Eric Brown (Lorne Gibson), singer: born Edinburgh 1940; married Maggie Gibbs (one daughter); died 12 May 2003.
"I never expected to have a hit record," said Lorne Gibson, "because I discovered very quickly that country-music fans don't want to buy British records." Nevertheless, Gibson's numerous BBC radio appearances in the early 1960s did much to interest the British public in country music.
Lorne Gibson was born Eric Brown in Edinburgh in 1940 and he had no ambitions of becoming a singer. When he was 17, he was working in a café and a customer played him a Hank Williams record, "I'm So Lonesome I Could Cry". "I had never knowingly heard country music," he told me in 1985,
and I started to play it because it was simple, it suited my limited chord experience on the guitar. The songs were easy to play, easy to sing, and had no great range in them, and it was only after a few years that I began to realise that I had been listening to somebody special.
Brown went to London in the hope of impressing a BBC producer, and, against all the odds, he was asked to represent the UK in a radio programme, The Commonwealth of Song. He wanted a more distinctive name and he took Gibson from the make of his guitar:
I needed a first name and the producer, Johnnie Stewart, said, "What's wrong with your real name, Eric? At least you haven't got a name like mine, Lorne." I said, "That's it, Lorne Gibson." It turned out to be a great name as Lorne Green became very popular in Bonanza!
The promoter Larry Parnes thought he could promote Gibson's soft, romantic style as "sweet rock", but Gibson stayed with country music and signed with Tommy Sanderson, one of the producers of the BBC Light Programme's Saturday Club. The Lorne Gibson Trio was formed, the most regular members being Steve Vaughan (guitar) and Vic Arnold (bass), and they recorded for Decca. "Our first single was a cover of Jimmy Dean's 'Little Black Book' in 1962," said Gibson, "but Decca knew so little about country music that they listed me as a calypso singer in their catalogue."
Gibson became a regular on Saturday Club and other radio programmes including Easy Beat and his own Side by Side. He recalled,
Saturday Club got 150 requests a week for Cliff, 100 for some of the other stars, and the odd few for me. Suddenly, huge sackfuls of mail began to appear and they were full of requests for the Beatles. The Beatles came on my radio show, Side by Side, and then I guested on Pop Goes the Beatles! It was very refreshing because they had their own idea of what they wanted to do and they didn't want to be stereotyped. Paul McCartney liked country and he sat in on some of our songs, just as we did odd bits in theirs. It was great. Brian Epstein wanted to sign me, but I was working for Tommy Sanderson, who'd already lost a few artists. I thought, "No, I like Little Tommy. I'll stick with him."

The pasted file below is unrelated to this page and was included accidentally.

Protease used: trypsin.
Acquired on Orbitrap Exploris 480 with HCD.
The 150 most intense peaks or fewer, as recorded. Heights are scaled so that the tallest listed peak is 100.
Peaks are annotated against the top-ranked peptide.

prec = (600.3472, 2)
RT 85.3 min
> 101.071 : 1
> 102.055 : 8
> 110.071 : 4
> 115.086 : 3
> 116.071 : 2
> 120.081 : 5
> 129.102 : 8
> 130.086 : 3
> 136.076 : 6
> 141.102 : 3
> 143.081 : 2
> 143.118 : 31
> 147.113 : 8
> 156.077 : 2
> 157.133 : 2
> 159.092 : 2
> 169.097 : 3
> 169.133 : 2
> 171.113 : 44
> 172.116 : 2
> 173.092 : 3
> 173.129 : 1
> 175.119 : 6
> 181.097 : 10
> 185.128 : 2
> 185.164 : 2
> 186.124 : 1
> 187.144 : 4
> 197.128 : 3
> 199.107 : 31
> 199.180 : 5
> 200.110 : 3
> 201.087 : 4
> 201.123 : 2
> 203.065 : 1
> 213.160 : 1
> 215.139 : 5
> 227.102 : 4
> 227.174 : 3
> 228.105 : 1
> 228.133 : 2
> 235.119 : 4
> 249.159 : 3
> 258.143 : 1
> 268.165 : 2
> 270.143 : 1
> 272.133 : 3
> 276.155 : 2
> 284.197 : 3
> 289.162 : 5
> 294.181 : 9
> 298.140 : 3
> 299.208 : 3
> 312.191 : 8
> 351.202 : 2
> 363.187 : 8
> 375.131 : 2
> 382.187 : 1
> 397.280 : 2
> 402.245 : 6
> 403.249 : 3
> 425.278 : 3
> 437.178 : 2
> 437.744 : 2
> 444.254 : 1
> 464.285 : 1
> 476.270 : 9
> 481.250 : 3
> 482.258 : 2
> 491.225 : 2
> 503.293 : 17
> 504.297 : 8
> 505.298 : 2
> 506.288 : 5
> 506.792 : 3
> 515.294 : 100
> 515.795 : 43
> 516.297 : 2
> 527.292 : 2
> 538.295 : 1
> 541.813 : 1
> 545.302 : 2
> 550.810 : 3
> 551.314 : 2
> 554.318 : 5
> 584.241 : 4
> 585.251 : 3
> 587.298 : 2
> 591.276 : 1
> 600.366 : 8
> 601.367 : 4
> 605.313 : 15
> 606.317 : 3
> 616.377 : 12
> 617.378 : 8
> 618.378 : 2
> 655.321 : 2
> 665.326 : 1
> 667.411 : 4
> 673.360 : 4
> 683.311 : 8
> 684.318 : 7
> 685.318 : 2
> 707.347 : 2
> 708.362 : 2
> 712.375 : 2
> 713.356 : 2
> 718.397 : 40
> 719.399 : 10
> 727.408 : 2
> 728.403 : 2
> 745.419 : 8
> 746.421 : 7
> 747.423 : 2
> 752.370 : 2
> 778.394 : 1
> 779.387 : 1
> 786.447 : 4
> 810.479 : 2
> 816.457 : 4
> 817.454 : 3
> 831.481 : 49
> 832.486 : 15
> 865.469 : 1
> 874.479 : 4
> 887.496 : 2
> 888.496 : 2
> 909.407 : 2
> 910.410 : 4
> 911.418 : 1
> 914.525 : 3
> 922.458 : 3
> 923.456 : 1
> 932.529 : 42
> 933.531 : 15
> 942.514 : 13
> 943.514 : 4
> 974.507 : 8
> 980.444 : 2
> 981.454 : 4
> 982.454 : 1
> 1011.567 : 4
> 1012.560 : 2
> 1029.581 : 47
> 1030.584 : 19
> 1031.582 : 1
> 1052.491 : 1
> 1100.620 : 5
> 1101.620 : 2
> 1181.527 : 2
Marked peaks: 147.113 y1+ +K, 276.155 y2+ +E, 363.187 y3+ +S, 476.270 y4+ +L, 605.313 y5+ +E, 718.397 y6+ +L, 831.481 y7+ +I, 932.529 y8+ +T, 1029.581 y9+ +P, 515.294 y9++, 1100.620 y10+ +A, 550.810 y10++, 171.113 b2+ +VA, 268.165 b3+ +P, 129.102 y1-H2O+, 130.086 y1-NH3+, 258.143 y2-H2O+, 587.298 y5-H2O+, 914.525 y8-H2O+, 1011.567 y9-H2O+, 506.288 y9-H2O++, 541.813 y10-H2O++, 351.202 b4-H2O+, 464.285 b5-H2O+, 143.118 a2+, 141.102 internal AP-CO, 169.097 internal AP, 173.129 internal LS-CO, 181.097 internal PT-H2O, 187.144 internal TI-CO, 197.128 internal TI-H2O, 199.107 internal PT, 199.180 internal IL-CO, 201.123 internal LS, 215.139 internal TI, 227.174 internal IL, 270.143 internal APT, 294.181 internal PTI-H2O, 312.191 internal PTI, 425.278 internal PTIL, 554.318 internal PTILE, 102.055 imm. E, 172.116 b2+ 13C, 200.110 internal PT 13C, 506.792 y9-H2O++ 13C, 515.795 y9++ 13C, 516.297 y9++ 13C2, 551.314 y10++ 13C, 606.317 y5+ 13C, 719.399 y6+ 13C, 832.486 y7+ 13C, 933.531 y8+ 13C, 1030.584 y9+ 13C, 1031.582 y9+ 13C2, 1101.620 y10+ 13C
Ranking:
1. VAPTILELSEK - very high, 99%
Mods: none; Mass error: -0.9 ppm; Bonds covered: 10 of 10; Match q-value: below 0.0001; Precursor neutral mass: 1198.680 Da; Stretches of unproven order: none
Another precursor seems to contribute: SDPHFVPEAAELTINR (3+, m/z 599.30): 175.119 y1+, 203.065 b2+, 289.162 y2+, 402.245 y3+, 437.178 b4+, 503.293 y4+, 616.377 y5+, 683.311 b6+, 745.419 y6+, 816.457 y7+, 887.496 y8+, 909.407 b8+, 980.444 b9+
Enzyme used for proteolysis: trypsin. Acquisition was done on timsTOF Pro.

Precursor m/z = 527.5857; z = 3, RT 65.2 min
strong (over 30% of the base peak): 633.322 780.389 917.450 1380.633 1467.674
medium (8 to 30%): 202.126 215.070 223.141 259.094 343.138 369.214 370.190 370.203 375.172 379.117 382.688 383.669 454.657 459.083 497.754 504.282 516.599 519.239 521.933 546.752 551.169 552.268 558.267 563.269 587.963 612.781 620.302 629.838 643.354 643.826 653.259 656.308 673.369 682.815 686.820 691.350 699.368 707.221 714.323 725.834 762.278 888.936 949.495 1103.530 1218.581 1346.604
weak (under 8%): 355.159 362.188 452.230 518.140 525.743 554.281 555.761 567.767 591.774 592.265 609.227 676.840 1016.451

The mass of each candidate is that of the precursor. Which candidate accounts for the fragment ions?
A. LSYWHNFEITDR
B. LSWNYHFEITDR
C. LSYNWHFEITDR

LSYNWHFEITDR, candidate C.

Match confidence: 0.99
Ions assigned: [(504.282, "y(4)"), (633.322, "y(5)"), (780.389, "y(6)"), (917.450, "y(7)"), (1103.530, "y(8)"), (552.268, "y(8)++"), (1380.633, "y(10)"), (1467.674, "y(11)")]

Gibson made some fine records and he was unlucky not to have more success. His insidious "Some Do, Some Don't" (1963), written by the US country star Freddie Hart, received much radio play and his "Red Roses for a Blue Lady" (1965) sold steadily without actually making the charts. However, the additional, spoken voice that was intended to add to the drama in "Don't Go Near the Indians" (1964) was let down by a cockney accent.
He sang the theme song for the film Heavens Above! (1963), a Peter Sellers comedy, and he himself played the title role in the pop musical The Ghost Goes Gear (1966). "I was only filmed from one side," he revealed, "because I tripped up at home and cut my face on a marble table." The film, which starred Nicholas Parsons and the Spencer Davis Group, was so bad that it was chopped to 40 minutes and relegated to a second feature.
Gibson was featured on the BBC album of Radio 2's Up Country (1974), but an album he made in 1978, For the Life of a Song, was never released. Rather disillusioned, he left the business but he returned from time to time, even making an album. He still performed his old stage favourites, "Devil Woman", "Eighteen Yellow Roses" and his tour de force, the frantic, tongue-twisting, "The Auctioneer".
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